Here are 3 key things that you can do to motivate your employees and boost team productivity:

1. Run Your Team/Group/Company like a Lean Startup

The Lean Startup phenomena by Eric Ries has been socialized across millions all over the globe. In a nutshell, it is a methodology for developing businesses and products, which aims to shorten product development cycles and rapidly discover if a proposed business model is viable; this is achieved by adopting a combination of business-hypothesis-driven experimentation, iterative product releases, and validated learning.[2]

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Encourage Your Employees

When you empower your employees (or family members) to do what they deem to be best for a particular roadblock, idea, or improvement, you create magic. You create genuine trust. You enable innovation. The result is happy, inspired employees who feel they have a say in the grand cosmic stage at work.

Note that increasing the competency level of employees and coaching and mentoring them along the way is key. You yourself, need to do the same. Nourish your brain – and get a mentor that will keep you at the edge of your game.

Offer Rewards

Motivation is also intrinsic. The startups I have worked at offered instant rewards — not just fat checks or equity increments, but Oscar-style nominations.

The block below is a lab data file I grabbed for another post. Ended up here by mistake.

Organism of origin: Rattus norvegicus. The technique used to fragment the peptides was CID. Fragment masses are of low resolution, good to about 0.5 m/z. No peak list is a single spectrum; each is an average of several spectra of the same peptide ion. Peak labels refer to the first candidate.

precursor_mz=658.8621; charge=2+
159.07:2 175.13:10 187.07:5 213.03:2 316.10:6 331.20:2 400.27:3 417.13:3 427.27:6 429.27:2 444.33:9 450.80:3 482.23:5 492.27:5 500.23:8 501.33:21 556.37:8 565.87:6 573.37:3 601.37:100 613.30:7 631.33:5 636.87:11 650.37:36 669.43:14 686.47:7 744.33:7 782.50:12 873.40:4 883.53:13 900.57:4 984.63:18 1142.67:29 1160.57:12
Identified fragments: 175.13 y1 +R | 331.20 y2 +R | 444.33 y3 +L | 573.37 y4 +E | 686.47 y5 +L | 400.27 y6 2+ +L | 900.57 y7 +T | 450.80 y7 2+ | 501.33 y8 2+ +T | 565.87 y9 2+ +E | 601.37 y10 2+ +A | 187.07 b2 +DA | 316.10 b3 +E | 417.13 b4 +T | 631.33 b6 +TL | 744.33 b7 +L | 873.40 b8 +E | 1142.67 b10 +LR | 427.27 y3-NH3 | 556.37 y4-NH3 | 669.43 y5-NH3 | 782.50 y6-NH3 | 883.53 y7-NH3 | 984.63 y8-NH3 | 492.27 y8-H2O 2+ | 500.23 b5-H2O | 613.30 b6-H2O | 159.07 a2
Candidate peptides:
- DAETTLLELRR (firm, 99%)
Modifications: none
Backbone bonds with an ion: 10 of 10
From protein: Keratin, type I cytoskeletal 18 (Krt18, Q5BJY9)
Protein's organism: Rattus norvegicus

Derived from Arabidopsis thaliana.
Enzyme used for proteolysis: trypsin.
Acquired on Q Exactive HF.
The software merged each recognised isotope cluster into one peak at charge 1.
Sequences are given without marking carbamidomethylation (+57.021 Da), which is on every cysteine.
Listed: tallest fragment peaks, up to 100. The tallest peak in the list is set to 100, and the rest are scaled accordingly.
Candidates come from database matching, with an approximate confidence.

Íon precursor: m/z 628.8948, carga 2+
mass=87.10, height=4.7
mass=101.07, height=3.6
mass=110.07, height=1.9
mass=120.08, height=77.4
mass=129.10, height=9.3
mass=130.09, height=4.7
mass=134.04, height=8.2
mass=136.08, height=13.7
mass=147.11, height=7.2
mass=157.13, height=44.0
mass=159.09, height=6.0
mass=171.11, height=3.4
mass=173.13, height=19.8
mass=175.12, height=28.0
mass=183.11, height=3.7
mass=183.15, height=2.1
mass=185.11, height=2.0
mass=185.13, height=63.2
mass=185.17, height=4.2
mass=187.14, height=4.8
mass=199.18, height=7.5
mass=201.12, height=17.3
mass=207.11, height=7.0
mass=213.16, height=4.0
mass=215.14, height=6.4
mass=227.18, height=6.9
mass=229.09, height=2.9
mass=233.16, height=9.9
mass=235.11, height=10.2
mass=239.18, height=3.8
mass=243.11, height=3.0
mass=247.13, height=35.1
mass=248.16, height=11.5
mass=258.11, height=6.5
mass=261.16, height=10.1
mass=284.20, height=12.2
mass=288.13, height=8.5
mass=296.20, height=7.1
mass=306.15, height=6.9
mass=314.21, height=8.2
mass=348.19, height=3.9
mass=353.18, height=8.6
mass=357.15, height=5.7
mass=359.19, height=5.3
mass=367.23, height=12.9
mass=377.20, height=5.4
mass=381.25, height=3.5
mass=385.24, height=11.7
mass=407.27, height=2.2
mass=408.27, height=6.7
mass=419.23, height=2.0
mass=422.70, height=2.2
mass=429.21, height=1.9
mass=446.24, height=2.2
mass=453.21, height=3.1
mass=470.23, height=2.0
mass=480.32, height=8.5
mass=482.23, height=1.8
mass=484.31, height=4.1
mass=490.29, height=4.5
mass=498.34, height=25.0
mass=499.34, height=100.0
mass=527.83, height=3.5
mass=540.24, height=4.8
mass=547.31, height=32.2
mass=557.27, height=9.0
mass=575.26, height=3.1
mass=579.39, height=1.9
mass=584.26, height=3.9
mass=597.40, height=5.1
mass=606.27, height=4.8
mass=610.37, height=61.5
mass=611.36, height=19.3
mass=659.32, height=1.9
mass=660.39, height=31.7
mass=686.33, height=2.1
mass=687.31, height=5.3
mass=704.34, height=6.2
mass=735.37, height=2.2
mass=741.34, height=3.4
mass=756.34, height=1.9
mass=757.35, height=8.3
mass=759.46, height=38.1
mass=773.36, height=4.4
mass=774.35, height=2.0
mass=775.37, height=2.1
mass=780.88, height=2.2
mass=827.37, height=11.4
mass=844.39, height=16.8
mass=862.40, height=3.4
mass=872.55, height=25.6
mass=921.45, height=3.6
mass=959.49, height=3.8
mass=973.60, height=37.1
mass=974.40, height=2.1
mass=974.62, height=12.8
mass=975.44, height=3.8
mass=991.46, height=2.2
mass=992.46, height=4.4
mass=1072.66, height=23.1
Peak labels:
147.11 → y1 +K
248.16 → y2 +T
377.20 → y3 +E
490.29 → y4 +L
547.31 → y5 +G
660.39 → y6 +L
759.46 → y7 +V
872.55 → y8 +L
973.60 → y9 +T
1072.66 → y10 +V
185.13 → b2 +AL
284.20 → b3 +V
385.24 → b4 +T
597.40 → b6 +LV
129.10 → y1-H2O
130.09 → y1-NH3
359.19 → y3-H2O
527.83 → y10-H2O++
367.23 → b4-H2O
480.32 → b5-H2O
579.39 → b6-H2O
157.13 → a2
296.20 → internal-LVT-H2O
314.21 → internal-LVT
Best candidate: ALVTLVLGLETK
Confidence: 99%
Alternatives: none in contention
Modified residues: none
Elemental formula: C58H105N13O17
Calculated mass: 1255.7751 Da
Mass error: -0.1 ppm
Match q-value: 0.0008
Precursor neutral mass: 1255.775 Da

The non-monetary rewards were actually more coveted, and grandiose: lunch with the CEO, tickets to an Obama fund-raiser, horse-back riding with a world-class equestrian.

Compare this to a dodgy, corporate, white-cubicle dinosaur that had a “yearly performance review” where both parties dread the conversation. In a world of instant WhatsApp messages, having a conversation about performance, likes and dislikes cannot just happen annually in 60 minutes. Employees need to be rooted in the belief that their manager genuinely cares about them.

Give Autonomy

Another key attribute is autonomy. Most employees start brushing their resumes and cruising LinkedIn when their hands are tied in their current positions: approval forms, long meetings, escalations, and more meetings. In the world of agile and scrum masters, deliberating for the sake of deliberating is poison. You will choke the very employees that giddily accepted the job initially to “change the world”.

Within a reasonable realm of assessment and deep-dives, trust your employees to do the heavy lifting. Give them access to the knowledge, people and resources that help them directly make the choices that will shape the future of your team, and your company.